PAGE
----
In the city, the bodegas have buckets of mouse-furred pussywillow; forsythia branches, promising yellow; knob-headed violet hyacinths, show-off tulips and daffodils like closed yellow eyes. In the park, green alien fingers are poking up and out of the ground. My dog smells the change in season. The pace of our morning walks is dictated by new signals from the grass and dirt, and we go on our way in a series of jerks and sudden stops. My right shoulder hates this time of year.
A featherweight more, and winter is done. Spring is in the balance.
Impending spring has me thinking of austere clothes. Black and grey make a restful pause before the tumult of summer color.
What sort of diary should I like mine to be? Something loose-knit and yet not slovenly, so elastic that it will embrace anything, solemn, slight or beautiful, that comes into my mind. I should like it to resemble some deep old desk or capacious hold-all, in which one flings a mass of odds and ends without looking them through. I should like to come back, after a year or two, and find that the collection had sorted itself and refined itself and coalesced, as such deposits so mysteriously do, into a mould, transparent enough to reflect the light of our life, and yet steady, tranquil compounds with the aloofness of a work of art. The main requisite, I think, on reading my old volumes, is not to play the part of a censor, but to write as the mood comes or of anything whatever; since I was curious to find how I went for things put in haphazard, and found the significance to lie where I never saw it at the time.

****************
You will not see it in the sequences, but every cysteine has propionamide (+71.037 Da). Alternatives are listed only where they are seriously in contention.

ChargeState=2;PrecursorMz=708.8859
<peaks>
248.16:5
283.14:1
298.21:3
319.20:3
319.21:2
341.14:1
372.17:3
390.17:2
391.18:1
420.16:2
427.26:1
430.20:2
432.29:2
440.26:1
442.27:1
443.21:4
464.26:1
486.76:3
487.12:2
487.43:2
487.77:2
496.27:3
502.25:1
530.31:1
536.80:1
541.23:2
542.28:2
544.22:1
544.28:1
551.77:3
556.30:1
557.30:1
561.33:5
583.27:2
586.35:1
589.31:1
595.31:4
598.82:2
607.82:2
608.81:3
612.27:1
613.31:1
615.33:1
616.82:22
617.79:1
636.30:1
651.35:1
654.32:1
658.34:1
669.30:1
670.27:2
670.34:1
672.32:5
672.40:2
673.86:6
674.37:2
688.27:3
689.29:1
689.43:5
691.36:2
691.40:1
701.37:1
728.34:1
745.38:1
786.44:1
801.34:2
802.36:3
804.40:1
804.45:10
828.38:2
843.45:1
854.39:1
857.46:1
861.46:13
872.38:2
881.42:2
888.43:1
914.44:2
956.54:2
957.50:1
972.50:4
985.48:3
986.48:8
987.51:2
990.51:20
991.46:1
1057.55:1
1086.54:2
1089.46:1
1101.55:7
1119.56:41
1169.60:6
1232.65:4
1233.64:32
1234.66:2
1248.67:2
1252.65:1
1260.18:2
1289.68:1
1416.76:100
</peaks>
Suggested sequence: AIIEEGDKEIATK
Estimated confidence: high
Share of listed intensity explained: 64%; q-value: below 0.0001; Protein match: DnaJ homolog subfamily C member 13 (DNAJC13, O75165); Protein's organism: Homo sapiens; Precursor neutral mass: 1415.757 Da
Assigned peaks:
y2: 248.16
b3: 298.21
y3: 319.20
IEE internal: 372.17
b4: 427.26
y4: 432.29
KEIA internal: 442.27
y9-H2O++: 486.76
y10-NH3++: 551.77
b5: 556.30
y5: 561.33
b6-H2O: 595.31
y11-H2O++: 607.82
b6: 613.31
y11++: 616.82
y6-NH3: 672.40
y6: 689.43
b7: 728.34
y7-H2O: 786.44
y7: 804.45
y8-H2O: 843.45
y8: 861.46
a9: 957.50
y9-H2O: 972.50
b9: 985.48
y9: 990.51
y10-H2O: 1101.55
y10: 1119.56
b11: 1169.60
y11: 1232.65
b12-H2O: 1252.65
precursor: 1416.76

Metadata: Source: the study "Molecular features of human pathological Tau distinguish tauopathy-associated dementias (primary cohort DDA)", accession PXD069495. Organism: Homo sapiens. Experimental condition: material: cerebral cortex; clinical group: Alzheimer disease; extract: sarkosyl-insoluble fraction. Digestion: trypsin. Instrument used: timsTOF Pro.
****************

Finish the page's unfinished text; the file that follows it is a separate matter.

Don't be amazed if you see my eyes always wandering. In fact, this is my way of reading, and it is only in this way that reading proves fruitful for me. If a book truly interests me, I cannot follow it for more than a few lines before my mind, having seized on a thought that the text suggests to it, or a feeling, or a question, or an image, goes off on a tangent and springs from thought to thought, from image to image, in an itinerary of reasonings and fantasies that I feel the need to pursue to the end, moving away from the book until I have lost sight of it. The stimulus of reading is indispensable to me, and of meaty reading, even if, of every book, I manage to read no more than a few pages. But those few pages already enclose for me whole universes, which I can never exhaust.
Why didn't she try collecting something? It didn't matter what. She would find it gave an interest to life, and there was no end to the little curiosities one could easily pick up.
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